My Shadow, My Friend

(April 2018)

According to Buddha, “Attachment is the source of all suffering.”

If you accept this statement, you might assume that all who suffer from dementia and exhibit loyalty must be miserable. However, consider a devoted pet that follows your every move because it feels unconditional love and the need for assurance from its owner.

This is an optimistic perspective.  What matters is how the receiver perceives the constant attention.

I guess you can say Buddha never met Jeanie, a woman in her early 70s who lived in a world dominated by her advanced Alzheimer’s. While there is a sense of truth to the link between suffering and devotion, had Buddha known Jeanie and the people who cared for her, he might have altered his point of view on connection and what made Jeannie tick.

Jeanie moved into the facility; our relationship had become cemented by the time I first met her, our relationship had become cemented.  From then on, there wasn’t a moment outside of her care and meals that Jeanie wasn’t within two feet of me.  For instance, standing outside my office door in plain sight from the nurses’ station when I arrived at work, she would make a beeline down that hallway prancing towards me. And there she remained by my side the whole day as my shadow unless I had to leave the floor or until her husband showed up.

In the beginning, her constant presence was a bit annoying, but over a short period, it became a blessing, odd as it may sound. Jeanie was non-verbal but still capable of expressing her emotions.

Jeanie smiled and agreed to any task you might ask her, like holding things as I organized my desk. She sat in on every activity, providing her full attention, and exhibited no signs of disapproval or anger. She was steadfast in sitting across from me when I facilitated my first poetry group. I can still see her expression as if she assured me I was doing a good job. Jeanie was just content to be by my side.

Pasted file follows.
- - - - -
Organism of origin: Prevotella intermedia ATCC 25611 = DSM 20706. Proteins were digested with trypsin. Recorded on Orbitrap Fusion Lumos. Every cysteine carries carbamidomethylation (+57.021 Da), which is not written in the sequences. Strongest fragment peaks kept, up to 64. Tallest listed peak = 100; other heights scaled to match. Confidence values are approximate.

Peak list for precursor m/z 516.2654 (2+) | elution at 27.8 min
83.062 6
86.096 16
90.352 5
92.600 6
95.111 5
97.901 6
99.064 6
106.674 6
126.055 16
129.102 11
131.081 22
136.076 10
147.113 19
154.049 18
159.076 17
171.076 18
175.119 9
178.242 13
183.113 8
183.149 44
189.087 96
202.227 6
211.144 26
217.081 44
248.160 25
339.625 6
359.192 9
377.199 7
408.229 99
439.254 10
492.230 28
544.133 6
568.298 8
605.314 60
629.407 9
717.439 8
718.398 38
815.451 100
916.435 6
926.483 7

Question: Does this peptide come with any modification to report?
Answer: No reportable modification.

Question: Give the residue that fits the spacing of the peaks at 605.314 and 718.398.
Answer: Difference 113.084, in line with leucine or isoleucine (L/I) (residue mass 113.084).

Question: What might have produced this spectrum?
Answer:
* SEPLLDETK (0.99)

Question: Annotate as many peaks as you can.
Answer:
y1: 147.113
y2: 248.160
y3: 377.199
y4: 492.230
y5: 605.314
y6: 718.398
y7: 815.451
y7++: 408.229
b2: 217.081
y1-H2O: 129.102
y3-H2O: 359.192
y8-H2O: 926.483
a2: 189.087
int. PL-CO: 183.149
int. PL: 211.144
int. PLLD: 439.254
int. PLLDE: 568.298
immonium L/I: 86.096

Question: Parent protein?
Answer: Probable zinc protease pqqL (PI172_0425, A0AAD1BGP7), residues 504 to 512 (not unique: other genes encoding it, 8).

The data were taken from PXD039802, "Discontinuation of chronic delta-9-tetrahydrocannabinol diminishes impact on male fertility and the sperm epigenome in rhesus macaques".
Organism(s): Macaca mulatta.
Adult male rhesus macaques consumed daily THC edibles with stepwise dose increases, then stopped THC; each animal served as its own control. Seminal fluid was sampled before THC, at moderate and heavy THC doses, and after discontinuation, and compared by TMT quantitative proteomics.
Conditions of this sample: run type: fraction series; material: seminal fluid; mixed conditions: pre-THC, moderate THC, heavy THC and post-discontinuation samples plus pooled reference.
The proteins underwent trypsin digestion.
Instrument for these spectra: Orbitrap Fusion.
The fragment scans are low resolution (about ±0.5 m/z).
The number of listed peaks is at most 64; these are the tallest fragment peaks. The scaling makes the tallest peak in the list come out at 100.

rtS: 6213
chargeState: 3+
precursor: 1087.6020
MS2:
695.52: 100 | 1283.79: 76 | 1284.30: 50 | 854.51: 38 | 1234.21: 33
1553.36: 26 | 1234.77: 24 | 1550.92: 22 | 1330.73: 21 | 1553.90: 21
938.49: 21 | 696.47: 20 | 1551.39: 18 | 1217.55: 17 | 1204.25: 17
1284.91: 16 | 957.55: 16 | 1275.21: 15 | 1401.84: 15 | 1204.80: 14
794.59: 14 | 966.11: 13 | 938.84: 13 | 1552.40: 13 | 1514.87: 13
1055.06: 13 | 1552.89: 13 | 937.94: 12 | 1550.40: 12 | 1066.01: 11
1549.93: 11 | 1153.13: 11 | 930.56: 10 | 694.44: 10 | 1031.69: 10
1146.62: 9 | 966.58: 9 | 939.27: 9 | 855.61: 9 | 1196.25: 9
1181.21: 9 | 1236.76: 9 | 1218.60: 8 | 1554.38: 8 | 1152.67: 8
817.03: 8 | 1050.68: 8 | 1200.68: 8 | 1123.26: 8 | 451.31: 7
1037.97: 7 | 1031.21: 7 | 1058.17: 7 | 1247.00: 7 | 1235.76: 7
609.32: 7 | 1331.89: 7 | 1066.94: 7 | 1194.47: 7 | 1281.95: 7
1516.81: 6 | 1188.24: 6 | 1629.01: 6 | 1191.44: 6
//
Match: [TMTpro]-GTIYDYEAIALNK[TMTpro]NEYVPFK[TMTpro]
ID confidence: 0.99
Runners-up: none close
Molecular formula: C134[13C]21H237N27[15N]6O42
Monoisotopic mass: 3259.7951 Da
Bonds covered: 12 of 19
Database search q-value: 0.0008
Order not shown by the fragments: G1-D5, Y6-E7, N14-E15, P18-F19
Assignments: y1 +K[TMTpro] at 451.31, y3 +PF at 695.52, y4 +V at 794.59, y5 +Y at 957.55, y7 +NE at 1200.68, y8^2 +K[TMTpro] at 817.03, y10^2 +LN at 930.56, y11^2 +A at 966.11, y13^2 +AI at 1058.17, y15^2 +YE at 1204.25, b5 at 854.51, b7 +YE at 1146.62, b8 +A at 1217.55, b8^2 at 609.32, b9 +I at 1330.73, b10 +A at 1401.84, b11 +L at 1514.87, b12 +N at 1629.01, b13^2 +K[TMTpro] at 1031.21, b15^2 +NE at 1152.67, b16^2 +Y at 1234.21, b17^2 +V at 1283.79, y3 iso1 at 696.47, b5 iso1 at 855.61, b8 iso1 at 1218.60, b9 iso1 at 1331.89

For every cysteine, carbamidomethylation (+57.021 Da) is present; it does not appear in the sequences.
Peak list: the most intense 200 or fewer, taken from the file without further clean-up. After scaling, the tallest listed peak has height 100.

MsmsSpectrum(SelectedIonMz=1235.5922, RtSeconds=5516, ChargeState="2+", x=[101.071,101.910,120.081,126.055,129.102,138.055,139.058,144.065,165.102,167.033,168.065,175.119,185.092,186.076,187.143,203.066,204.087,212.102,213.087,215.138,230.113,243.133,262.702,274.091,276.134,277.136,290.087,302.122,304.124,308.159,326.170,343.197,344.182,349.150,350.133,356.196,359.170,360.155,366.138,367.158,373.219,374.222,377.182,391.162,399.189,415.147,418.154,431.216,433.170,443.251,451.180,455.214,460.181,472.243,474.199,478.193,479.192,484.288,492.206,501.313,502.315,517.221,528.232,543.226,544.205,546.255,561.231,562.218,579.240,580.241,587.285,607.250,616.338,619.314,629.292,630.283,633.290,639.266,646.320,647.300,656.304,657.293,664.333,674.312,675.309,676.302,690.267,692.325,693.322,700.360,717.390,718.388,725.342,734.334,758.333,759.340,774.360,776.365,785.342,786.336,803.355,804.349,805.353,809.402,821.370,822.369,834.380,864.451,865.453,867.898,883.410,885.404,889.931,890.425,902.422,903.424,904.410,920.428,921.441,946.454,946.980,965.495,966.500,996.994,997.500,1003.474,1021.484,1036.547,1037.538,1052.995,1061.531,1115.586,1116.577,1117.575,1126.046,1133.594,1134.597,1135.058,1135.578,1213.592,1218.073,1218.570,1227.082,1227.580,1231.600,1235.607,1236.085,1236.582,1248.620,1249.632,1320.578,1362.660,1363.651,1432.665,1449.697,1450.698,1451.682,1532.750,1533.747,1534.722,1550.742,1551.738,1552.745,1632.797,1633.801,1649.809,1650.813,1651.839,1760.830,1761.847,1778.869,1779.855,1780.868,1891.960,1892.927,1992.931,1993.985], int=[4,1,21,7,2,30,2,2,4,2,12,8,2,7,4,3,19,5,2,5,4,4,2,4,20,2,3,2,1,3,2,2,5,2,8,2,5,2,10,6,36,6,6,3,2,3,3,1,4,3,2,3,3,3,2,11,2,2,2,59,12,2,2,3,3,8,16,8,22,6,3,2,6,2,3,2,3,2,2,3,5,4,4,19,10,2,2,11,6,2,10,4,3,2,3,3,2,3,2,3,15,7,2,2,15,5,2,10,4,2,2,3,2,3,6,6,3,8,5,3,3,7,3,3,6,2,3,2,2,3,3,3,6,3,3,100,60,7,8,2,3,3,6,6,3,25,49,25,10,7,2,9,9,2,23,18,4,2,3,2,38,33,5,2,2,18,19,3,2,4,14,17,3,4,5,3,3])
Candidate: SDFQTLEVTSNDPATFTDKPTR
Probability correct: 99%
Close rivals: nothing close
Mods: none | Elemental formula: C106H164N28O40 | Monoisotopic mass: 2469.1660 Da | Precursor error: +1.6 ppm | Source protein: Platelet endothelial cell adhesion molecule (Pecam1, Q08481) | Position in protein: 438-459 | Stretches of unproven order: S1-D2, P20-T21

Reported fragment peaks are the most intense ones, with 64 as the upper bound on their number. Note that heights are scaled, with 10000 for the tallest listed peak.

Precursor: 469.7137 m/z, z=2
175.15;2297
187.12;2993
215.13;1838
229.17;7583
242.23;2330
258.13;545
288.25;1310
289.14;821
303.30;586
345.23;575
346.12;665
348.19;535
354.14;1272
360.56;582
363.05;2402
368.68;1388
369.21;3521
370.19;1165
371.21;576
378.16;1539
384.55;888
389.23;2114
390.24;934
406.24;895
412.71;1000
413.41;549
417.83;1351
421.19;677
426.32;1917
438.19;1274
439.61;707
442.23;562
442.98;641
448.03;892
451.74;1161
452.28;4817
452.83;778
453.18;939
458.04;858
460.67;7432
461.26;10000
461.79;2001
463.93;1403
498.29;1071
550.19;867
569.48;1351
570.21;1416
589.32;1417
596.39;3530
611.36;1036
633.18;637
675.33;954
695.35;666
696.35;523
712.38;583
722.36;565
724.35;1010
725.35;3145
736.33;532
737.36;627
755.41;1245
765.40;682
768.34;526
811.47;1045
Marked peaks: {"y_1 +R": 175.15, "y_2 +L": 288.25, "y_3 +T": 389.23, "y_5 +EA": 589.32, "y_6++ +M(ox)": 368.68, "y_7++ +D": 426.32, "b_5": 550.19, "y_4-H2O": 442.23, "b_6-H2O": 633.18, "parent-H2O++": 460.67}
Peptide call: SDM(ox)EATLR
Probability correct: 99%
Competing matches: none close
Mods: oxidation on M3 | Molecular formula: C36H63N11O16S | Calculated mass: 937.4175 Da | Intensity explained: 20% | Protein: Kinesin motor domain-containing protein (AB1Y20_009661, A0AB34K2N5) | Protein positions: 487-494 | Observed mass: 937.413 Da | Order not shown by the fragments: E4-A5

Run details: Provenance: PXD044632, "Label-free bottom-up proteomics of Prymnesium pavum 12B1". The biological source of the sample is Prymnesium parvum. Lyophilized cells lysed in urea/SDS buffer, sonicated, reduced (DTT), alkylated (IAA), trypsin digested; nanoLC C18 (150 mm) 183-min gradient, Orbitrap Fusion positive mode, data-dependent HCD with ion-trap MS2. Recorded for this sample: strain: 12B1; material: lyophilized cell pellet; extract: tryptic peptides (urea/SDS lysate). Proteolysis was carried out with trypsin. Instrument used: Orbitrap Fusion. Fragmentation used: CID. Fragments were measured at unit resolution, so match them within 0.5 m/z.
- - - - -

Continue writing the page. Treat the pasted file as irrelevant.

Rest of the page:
I didn’t realize how important she had become until she wasn’t there. 

I have always believed people with dementia become a more pronounced version of what they always were. I now saw Jeanie as the person before Alzheimer’s took over, always tranquil, non-judgmental, and supportive. I saw her as a confidant who always laughed at my jokes.

What I came to feel was she was my friend and not just my shadow.

I understand what Buddha meant when he stated, “Attachment is the source of all suffering.” And I used his quote to make a point. As this relates to Jeanie, most people who knew her in the Nursing Home thought of her as needy, clingy, and a  victim of a horrible disease. That was all true; however, I saw something different in Jeanie beyond Alzheimer’s.

As I stated earlier, Jeanie left just for a short time, and when she returned, she resumed her routine and role as my shadow. Now it was my turn to go as I resigned from my position. I thought leaving Jeanie would be hard for both her and me at first, but working in this field, you must respect the caregiver environment and know that others would look out for Jeanie once I left.

It’s been over thirty years since I last saw Jeanie, and I often think of her.  This occurs when a client follows me into the office, or I perform a poetry program for the first time. I remember and can still see her smiling across the table, and then I know it’s all good.

Like, in the story, The Little Prince by Antoine de Saint-Exupéry, the reader learns it's important to look beneath the surface where you can find the truth and meaning of something. In the story, it’s the Fox, the real teacher, who shows the Prince how to see with his heart instead of his eyes only. And in my story, it is Jeanie who is the teacher; Jeanie is the fox.

Jeanie didn’t use words, but through her actions and behavior, she instilled unconditional friendship where I learned to look beyond the obvious, the lurking shadow. 

Where ever you may be, Jeanie, you will always be my shadow, friend, and most important— the fox.

the Little Prince


My Friendly Silhouette

Shadows are like friends, as they never leave your side

They’re right there as you walk the path

As if safety is their rule

They mimic every move, so they must like what you do

They’re never far away, even when you sleep

Then back for morning sunshine; they’re back for us to keep

   -Grandma J & Zachary Preston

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